Lithium isotopes were measured using the Neptune MC-ICP-MS at the Laboratory Division of the French Geological Survey (BRGM), Orléans, France. Standard sampling bracketing method and L-SVEC standard solution were used to determine 87Li values. Cationic resin (BioRad AG 50W-X12, 200-400 mesh) and 0.2N HCl acid media (for 30 ng of lithium) was used to achieve chemical separation of lithium. The method has a precision for 87Li determination of approximately 0.1-0.2%o.

3. Preliminary results

Relatively lower Li/Na ratios for alluvial water samples, when compared to basalt and coal measure water samples, reflects different weathering processes between the alluvium and adjacent aquifers. The incorporation of lithium into clay minerals and/or salinization likely to be driving lower Li/Na ratios in the alluvium (Figure 2a). Relatively high Li/Na ratios for one alluvial water sample were observed: this water sample occurs in a transition zone between the alluvium and underlying coal measures (Figure 2a).

Figure 2 a) Li/Na versus chloride concentrations for alluvial, basalt, shallow sedimentary bedrock and coal measure aquifers; and b) Li/Cl versus 57Li for alluvial, basalt, shallow sedimentary bedrock and coal measure aquifers.

Preliminary results for lithium isotopes show varying 87Li values between basalt and coal measure water samples (Figure 2b). Generally, basalt water samples are more enriched in 7Li than coal measure water samples. High and low 87Li values for coal measure water samples suggest different flow paths for this aquifer. The coal measures sample with high 87Li occurs in an area where basalt discharge and/or runoff from basalt outcrops is potentially recharging the alluvium and underlying coal measures. Interestingly the coal measure with lowest 87Li value occurs in an area where the coal measures outcrop and direct recharge is likely, with nearby basalt groundwater having much higher S7Li values (87Li>18%o).

Water samples from coal measures that contained methane had S7Li values between 7 and 11%. These samples can be expected to be influenced by coal and the early stages methanogenesis; they occur up-gradient of the deeper CSG reserves. No relationship between S7Li and methane concentrations or the 13C-CH4 or 2H-CH4 were observed. A water sample from the alluvium-coal measure transition zone is distinct from a coal measure water sample taken directly underlying the transition zone at a nested bore site (Figure 2b). The result suggests that the transition zone and coal measures are subject to independent influences and may have limited hydrologic connection. Further analyses will be performed for alluvial water samples to investigate relationships between the transition zone, coal measures and alluvium.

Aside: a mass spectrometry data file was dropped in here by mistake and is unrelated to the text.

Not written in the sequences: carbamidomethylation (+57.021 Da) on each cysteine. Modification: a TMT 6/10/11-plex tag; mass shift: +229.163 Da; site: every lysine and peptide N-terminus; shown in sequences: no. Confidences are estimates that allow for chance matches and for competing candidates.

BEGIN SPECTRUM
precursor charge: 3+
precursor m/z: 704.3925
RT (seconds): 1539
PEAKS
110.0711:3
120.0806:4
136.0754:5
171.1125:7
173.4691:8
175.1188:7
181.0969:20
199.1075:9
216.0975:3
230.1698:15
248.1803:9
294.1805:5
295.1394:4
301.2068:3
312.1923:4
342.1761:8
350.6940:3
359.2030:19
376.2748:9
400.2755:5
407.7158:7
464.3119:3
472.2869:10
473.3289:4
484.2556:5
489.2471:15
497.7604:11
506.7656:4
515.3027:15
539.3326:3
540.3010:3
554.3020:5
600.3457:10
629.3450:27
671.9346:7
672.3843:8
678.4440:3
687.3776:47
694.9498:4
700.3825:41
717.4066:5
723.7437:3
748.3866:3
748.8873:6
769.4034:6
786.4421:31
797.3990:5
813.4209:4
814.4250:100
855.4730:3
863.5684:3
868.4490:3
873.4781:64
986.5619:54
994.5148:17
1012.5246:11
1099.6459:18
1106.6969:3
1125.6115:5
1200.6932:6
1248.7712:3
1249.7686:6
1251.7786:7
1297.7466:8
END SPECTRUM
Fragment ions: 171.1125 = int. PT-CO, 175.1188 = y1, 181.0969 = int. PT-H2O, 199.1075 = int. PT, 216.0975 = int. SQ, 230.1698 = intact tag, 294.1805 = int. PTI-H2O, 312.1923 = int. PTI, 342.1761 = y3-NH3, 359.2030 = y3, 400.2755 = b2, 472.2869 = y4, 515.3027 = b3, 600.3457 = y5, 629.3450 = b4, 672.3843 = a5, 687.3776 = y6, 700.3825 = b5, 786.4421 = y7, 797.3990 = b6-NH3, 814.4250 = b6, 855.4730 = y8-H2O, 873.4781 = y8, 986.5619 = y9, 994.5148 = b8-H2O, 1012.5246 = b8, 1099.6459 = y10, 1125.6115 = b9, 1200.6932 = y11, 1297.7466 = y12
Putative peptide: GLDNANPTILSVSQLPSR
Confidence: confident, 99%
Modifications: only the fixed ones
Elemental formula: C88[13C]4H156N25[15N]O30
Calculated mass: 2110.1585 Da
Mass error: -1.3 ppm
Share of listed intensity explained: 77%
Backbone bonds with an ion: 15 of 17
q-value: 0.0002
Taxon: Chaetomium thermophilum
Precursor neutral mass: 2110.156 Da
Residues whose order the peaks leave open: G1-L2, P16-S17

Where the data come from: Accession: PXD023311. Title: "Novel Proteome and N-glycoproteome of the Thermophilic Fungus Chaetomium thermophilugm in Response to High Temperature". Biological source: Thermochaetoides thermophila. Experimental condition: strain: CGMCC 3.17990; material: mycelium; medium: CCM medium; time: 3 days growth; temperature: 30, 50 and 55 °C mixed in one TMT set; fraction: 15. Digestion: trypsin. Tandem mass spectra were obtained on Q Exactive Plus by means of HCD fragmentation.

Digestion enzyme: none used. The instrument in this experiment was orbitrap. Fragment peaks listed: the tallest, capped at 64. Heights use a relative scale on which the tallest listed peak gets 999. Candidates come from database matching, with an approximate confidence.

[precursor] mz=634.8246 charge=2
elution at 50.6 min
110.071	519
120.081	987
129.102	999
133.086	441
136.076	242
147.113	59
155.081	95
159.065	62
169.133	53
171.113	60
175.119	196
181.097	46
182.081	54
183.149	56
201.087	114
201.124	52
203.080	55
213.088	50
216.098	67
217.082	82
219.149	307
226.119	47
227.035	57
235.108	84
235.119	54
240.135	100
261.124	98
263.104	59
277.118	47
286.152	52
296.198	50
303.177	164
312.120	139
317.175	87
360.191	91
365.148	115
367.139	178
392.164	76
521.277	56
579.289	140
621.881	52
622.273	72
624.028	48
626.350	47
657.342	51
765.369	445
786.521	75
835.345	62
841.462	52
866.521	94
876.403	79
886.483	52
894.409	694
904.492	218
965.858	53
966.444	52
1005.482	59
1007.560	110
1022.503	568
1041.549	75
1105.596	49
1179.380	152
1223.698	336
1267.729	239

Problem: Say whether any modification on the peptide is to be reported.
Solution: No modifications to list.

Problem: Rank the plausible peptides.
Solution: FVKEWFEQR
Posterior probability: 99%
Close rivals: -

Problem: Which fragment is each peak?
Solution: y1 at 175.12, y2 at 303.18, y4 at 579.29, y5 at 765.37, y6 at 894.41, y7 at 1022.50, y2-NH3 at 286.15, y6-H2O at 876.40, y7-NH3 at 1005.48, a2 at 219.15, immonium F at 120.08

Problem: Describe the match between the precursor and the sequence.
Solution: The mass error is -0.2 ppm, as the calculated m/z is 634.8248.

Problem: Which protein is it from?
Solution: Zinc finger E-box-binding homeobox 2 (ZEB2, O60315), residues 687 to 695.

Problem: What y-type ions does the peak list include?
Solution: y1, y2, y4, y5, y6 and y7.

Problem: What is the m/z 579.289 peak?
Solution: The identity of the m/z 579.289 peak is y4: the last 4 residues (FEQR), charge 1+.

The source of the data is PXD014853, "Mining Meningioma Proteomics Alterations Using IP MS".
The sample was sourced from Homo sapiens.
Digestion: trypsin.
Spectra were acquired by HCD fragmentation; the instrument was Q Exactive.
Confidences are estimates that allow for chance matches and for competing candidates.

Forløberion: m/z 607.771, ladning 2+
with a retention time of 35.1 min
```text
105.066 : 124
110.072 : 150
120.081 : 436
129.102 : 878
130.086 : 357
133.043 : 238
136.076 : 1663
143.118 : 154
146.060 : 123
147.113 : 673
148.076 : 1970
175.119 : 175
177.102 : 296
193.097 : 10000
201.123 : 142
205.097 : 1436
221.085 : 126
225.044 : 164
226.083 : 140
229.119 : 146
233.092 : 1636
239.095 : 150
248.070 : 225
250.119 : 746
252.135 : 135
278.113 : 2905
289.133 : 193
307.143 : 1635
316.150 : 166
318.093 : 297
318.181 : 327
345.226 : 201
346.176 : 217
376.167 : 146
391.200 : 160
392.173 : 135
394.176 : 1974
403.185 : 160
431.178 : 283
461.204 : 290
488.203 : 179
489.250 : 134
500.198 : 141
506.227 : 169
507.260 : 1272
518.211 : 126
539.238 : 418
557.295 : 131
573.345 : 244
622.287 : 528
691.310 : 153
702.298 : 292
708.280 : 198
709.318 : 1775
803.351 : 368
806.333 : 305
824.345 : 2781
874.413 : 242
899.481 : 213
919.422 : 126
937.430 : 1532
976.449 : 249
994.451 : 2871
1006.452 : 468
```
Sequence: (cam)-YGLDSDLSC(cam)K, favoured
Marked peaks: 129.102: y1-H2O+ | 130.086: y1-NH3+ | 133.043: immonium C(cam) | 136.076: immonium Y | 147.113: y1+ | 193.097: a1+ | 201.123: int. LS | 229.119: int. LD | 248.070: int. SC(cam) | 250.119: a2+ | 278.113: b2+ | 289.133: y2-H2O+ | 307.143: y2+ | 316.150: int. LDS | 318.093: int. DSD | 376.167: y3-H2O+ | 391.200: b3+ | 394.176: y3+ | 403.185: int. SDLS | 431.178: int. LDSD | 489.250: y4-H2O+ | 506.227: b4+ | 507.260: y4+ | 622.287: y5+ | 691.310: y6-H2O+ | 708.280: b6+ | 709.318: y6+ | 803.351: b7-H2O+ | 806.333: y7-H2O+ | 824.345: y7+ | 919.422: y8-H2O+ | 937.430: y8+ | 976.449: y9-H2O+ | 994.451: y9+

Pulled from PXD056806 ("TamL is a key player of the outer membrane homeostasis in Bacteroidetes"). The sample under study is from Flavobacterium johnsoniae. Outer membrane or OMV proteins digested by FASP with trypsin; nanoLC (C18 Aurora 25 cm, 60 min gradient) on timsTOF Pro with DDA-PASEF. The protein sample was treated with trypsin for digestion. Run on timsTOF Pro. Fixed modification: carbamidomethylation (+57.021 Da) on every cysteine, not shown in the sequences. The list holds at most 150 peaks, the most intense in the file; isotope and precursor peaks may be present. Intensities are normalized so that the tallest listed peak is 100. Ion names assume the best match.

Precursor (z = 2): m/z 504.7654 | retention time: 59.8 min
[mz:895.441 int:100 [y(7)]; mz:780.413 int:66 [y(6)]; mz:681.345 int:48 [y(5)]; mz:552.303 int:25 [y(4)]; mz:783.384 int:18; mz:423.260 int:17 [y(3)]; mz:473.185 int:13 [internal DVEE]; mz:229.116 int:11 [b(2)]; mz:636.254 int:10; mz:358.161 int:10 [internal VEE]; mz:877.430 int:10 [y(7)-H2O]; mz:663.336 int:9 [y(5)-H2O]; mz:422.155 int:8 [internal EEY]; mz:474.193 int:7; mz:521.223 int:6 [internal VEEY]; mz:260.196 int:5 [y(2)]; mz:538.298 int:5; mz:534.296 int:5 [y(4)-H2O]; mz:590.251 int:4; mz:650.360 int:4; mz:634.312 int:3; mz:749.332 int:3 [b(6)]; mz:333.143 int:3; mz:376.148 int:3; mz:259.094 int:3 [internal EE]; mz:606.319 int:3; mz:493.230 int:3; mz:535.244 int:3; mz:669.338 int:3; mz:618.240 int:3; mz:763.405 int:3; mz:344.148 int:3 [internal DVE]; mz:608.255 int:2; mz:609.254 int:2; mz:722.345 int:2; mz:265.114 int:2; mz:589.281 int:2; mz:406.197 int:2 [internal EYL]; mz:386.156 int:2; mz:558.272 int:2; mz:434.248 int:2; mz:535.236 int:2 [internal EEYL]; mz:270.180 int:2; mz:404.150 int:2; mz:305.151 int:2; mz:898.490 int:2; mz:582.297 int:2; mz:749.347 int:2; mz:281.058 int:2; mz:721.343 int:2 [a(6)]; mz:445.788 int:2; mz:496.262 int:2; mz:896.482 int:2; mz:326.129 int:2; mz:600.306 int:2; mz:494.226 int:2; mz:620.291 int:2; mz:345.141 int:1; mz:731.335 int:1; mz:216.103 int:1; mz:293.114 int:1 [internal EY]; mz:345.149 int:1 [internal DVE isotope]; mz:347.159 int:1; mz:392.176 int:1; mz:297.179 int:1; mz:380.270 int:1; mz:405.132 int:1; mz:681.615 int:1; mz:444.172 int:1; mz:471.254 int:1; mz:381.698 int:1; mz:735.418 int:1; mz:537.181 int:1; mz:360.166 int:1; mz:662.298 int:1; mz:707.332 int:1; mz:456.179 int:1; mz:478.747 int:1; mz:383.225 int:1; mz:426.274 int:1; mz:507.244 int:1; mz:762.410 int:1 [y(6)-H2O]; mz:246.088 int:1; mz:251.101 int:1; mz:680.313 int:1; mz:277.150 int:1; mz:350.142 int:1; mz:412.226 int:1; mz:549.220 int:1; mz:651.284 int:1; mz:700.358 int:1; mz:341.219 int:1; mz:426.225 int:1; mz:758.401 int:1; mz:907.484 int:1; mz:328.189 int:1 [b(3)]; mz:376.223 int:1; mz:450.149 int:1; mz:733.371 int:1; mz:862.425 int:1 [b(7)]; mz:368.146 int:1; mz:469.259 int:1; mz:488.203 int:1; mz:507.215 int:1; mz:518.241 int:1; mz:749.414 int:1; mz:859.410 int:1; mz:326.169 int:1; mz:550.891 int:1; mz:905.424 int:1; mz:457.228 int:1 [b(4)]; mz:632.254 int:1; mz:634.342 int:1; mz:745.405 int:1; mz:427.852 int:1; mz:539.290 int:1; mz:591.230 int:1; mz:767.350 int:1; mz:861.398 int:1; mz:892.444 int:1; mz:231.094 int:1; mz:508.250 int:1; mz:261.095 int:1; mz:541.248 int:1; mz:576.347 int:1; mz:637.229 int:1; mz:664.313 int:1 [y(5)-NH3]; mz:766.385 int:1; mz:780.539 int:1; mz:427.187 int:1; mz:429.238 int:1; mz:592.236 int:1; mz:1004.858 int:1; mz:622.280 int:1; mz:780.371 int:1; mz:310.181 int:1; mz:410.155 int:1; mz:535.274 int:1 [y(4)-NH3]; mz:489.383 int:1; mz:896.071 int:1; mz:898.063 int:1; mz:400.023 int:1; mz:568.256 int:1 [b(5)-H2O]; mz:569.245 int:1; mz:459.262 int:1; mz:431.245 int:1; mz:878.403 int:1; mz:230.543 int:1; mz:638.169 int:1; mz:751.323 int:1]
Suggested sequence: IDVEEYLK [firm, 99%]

Further S7Li analyses will also be performed on groundwater samples from coal seam gas wells, where coal and methanogenesis are prevalent, as well as on leachate water from basalt and coal leaching experiments. The boundaries for conventional and unconventional production waters are shown on Figure 2 for reference. These reflect the weathering of shales and the possible transport of water from depth in marine settings associated with petroleum deposits5'6. The preliminary results shown here suggest the coal-bearing sedimentary feature (the Walloon Coal Measures) have distinct lithium isotope signatures, but no work has previously been done on the influence of coal on lithium isotopes: additional analyses will also be presented to compare S7Li of coal seams with other conventional and unconventional production waters.

Acknowledgements

This study was funded by a scholarship that was provided by Arrow Energy to the Queensland University of Technology (QUT) and that was subsequently awarded to Daniel D. R. Owen by QUT. Bureau de Reserches Géologiques et Minières (BRGM) performed all isotope analyses as in-kind financial support for the project. The Australian Nuclear Science and Technology Organisation (ANSTO) assisted with preparation of sampling bottles and data analysis.